The Big Picture
Glance at a tiny sliver of the night sky, what you can cover with your finger, and you see a few stars. Yet there is more there than meets the eye. If we magnify the view, that sliver is loaded with galaxies. They tell the story of the universe and transform the cosmic wilderness into something we can understand. Telescopes help us see the big picture. Through the starry curtain of our own Milky Way Galaxy, we look out to the Virgo Supercluster of galaxies. It is the gateway to an expanding universe, full of galaxies as far as we can see.
Big Picture Talk
Museum Guides use The Big Picture – the largest astronomical image in the world – to help explain the nature of the universe and our place in space. The eight-minute presentation is free. The Big Picture is located in the Gunther Depths of Space exhibit gallery.
Show Length: 8 min.
Seeing the Big Picture
Imagine having eyes as powerful as a telescope. You would be able to see deep into space. Even a tiny portion of the sky would be filled with stars of our galaxy and the light of distant galaxies. Your view would give you the Big Picture.
The Big Picture is a 2.46-gigapixel astronomical image made from telescope data processed and custom-made for Griffith Observatory.
To connect with the Big Picture site at Caltech, click here.
Noted science writer Carolyn Collins Petersen (who also wrote all the Observatory’s exhibit copy) posted an excellent videocast (posted by The Universe Today) about the image that comprises The Big Picture. To view the videocast, please click here.
The People Behind the Big Picture
The Big Picture is the work of astronomers, data-processing experts, and imaging scientists from Caltech, Yale, and Palomar Observatory, sponsored by the National Science Foundation. This image is part of the Palomar-Quest survey, which churns out a million megabytes of sky data per month.
The team behind the Big Picture includes (l to r):
S. Cianciulli, C. Donalek, M. Graham, A. Bauer, M. Bogosavlijevic, R. Williams, S. G. Djorgovski (team leader), A. Drake, R. Bogosavlijevic, C. Baltay, L. Maxfield, and A. Mahabal; not shown: D. Rabinowitz.
Combining Camera and Telescope
The images that make up the Big Picture were taken with the Palomar-Quest camera on the Samuel Oschin Telescope at Palomar Observatory near San Diego. The camera is one of the largest detectors ever built to survey the sky. It has 112 CCD chips at its heart and scans the sky in 4.6-degree-wide strips.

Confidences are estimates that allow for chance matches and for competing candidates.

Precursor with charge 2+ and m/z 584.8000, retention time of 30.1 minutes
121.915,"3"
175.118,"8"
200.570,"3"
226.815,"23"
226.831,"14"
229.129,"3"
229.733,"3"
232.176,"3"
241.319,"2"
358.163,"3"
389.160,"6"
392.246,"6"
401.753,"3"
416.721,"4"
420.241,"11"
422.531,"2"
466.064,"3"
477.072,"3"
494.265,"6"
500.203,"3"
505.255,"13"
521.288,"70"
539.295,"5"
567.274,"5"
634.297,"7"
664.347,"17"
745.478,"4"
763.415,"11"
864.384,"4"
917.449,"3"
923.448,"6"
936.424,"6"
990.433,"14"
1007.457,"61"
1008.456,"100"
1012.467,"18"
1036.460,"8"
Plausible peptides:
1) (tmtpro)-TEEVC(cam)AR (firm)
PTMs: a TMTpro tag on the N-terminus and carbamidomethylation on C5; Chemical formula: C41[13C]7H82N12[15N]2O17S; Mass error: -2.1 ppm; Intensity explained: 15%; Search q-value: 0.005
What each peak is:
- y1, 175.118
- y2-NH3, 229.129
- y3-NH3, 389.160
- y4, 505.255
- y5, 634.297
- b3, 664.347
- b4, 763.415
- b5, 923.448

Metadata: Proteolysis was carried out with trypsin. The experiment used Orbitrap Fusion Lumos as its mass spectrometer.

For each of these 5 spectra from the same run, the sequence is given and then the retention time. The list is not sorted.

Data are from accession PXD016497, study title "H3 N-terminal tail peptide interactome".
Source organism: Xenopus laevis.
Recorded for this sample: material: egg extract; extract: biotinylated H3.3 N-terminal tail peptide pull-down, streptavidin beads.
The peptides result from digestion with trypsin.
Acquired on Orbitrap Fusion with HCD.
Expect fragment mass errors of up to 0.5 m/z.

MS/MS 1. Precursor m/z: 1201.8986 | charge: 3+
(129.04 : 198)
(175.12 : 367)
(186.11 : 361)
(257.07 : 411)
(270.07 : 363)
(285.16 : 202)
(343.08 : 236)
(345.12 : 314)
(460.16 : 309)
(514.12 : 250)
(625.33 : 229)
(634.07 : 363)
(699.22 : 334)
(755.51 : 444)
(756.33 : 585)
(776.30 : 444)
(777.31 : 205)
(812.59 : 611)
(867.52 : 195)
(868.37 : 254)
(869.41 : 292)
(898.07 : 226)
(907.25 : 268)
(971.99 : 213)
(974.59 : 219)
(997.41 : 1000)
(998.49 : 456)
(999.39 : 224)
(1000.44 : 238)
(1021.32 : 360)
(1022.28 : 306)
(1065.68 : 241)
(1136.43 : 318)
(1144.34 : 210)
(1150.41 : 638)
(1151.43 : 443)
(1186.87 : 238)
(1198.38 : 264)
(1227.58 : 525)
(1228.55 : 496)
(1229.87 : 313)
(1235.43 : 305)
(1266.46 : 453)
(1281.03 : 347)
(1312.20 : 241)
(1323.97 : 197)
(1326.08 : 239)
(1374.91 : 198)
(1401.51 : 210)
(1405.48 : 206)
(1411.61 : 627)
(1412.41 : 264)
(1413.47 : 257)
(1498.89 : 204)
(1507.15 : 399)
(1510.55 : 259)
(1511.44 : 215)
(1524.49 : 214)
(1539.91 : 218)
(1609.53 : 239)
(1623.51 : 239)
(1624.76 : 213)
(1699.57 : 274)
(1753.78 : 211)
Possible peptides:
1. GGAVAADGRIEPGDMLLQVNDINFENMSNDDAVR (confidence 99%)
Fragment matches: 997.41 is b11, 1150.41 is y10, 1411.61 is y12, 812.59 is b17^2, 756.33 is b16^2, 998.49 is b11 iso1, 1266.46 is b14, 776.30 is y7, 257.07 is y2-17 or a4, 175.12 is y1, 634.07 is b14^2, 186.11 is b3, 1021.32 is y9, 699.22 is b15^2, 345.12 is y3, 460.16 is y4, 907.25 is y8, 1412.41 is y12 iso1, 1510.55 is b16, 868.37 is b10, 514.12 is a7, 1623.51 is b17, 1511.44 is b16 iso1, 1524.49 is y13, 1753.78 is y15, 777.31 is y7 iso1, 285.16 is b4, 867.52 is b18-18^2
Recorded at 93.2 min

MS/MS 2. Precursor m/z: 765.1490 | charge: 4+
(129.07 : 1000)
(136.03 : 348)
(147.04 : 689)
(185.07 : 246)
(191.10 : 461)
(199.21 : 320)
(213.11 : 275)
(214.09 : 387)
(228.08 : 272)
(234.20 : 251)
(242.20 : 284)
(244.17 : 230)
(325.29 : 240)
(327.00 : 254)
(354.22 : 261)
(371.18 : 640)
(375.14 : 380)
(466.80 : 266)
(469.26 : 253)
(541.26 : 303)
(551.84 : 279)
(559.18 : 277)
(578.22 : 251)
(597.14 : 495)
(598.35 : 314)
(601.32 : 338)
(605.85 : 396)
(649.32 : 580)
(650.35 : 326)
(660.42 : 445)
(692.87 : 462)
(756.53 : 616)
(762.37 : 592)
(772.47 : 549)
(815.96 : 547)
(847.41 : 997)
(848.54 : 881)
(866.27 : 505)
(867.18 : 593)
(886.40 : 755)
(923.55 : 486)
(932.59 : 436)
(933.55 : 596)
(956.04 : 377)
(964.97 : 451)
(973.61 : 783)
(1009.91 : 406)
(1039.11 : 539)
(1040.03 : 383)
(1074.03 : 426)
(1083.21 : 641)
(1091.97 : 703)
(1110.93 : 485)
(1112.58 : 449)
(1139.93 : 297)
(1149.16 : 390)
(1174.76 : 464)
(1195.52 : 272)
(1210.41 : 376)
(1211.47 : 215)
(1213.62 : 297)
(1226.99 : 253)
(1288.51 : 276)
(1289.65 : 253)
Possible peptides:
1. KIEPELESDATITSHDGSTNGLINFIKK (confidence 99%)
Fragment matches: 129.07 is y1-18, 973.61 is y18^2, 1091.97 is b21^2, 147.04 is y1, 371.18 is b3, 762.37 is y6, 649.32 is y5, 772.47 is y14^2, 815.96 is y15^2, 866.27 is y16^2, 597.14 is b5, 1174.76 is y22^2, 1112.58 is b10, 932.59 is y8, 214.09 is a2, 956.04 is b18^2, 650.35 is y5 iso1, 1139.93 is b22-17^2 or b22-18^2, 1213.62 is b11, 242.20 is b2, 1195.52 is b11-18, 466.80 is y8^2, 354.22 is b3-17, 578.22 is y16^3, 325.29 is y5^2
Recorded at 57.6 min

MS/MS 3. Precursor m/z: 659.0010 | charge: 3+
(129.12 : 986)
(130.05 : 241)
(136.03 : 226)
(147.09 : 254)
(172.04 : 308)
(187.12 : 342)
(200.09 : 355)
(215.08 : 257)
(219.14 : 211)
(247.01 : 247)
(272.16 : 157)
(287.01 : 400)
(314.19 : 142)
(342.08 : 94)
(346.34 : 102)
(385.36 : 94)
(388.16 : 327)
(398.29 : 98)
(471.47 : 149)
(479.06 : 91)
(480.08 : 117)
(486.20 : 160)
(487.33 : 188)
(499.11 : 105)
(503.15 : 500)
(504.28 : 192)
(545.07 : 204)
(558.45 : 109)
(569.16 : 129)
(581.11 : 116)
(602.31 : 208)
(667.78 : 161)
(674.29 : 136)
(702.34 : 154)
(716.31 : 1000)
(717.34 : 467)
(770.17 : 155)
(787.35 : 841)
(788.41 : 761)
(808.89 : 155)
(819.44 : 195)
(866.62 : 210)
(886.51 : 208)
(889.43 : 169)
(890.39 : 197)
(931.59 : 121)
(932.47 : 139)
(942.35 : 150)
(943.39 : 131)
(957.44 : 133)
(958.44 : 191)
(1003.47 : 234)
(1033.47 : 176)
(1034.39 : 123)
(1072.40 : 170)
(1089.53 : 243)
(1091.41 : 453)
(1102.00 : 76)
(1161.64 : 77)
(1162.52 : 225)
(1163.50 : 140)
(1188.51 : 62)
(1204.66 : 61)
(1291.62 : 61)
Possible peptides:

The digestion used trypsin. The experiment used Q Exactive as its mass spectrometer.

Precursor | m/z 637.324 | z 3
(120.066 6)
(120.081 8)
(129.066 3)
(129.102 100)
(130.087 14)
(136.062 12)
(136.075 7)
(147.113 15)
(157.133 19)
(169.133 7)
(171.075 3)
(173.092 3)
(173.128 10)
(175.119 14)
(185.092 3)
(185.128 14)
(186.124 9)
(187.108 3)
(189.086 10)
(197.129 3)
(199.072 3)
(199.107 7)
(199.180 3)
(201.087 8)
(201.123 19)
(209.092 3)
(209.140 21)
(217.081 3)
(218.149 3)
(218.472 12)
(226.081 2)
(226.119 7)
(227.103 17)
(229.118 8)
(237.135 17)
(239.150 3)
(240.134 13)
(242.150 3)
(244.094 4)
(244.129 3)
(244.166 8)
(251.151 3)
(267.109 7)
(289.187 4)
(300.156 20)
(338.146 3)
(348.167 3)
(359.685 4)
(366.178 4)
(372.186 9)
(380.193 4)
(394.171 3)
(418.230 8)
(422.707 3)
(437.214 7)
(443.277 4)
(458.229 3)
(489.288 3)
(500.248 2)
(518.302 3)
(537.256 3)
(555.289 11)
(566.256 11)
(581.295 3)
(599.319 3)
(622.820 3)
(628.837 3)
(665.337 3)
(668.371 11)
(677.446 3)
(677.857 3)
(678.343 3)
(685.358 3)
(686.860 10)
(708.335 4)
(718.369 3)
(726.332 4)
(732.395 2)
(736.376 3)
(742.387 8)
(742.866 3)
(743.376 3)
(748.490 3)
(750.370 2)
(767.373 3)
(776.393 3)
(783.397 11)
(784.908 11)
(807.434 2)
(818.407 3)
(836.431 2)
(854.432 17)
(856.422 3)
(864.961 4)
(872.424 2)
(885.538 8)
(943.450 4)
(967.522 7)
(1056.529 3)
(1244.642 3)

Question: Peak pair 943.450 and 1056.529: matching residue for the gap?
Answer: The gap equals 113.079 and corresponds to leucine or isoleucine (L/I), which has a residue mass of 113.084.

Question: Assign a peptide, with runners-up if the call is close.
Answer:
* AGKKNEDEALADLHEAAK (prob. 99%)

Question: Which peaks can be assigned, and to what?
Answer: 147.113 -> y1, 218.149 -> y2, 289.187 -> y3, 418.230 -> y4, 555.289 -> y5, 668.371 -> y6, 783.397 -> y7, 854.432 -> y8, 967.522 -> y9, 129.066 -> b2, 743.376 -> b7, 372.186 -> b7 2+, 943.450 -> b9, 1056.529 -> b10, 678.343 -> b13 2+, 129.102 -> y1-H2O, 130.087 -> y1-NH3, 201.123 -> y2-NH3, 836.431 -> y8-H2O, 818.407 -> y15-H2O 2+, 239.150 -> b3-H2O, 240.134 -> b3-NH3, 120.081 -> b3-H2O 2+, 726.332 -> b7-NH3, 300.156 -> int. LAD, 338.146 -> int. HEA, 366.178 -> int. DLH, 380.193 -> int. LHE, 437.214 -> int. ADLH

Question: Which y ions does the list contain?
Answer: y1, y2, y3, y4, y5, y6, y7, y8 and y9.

The Samuel Oschin Telescope is one of Palomar’s most productive telescopes. Throughout its history, this 48-inch (1.2-m) reflector has produced extremely detailed panoramic sky surveys.
The Realm of Galaxies
When we look beyond the Milky Way, we see other galaxies. Our eyes are drawn to these collections of stars, gas, and dust. Their starlight shines across millions of light-years.
As we gaze farther out in space, galaxies look different to us depending on their distance. We can observe definite shapes and structures in nearby galaxies. More distant ones look like undefined smudges of light.
Gazing Into the Realm
When we step outside on a clear, dark night, a “local” view greets our eyes. We see the Moon and planets of our solar system and the many stars of our own galaxy. The area represented by the Big Picture – our portal to galaxies beyond the Milky Way – is located primarily in the constellation Virgo. To enter that realm, we need telescopes to gather the faint starlight streaming from those distant galaxies.
Citizens of the Realm
The Big Picture shows galaxies of many shapes and sizes. Astronomers classify galaxies by their shapes. Many of them, such as M89, are elliptical. They shine from the light of old red stars. Others such as M90 (above), have a spiral structure like the Milky Way and shine from the light of young blue stars interspersed among clouds of gas and dust.
What we don’t see here is the dark matter that makes up most of the material in the universe. All galaxies are filled with and surrounded by this unseen matter, which has a profound influence on their structure and evolution.
The Structure of the Universe
Galaxies are the main building blocks of the universe. They are not distributed uniformly in space but instead are arranged in clumps and clusters of all sizes.
A map of the galaxies in the constellation Virgo shows a grouping of hundreds of galaxies that we call the Virgo Cluster. This kind of clustering structure is seen throughout the universe.
Galaxies Are Found in Clusters
Galaxy clusters make up what astronomers call the large-scale structure of the universe. The pattern of clusters formed from fluctuations in the early universe that existed right after the Big Bang. Galaxy clusters exist in three-dimensional space. The Milky Way belongs to the Local Group and is 50 million light-years from the Virgo Cluster. All are part of the larger local Supercluster, which stretches across roughly 200 million light-years.
M87: Old and Revealing
The Virgo Cluster contains the large elliptical galaxy M87. It is more massive than the Milky Way, but M87 looks different because it has no spiral arms. Its stars are old, and very little gas and dust exist there to form new ones. Like the Milky Way and most other galaxies, though, M87 has a supermassive black hole at its heart.
M87’s black hole is far more active than the Milky Way’s. Material is pulled in by the strong gravity of the black hole, where it is channeled into a rapidly spinning disk. There it is heated and becomes electrically charged. The energy generated has to go somewhere, and so the charged particles are carried away from the black hole in a jet that stretches across thousands of light-years.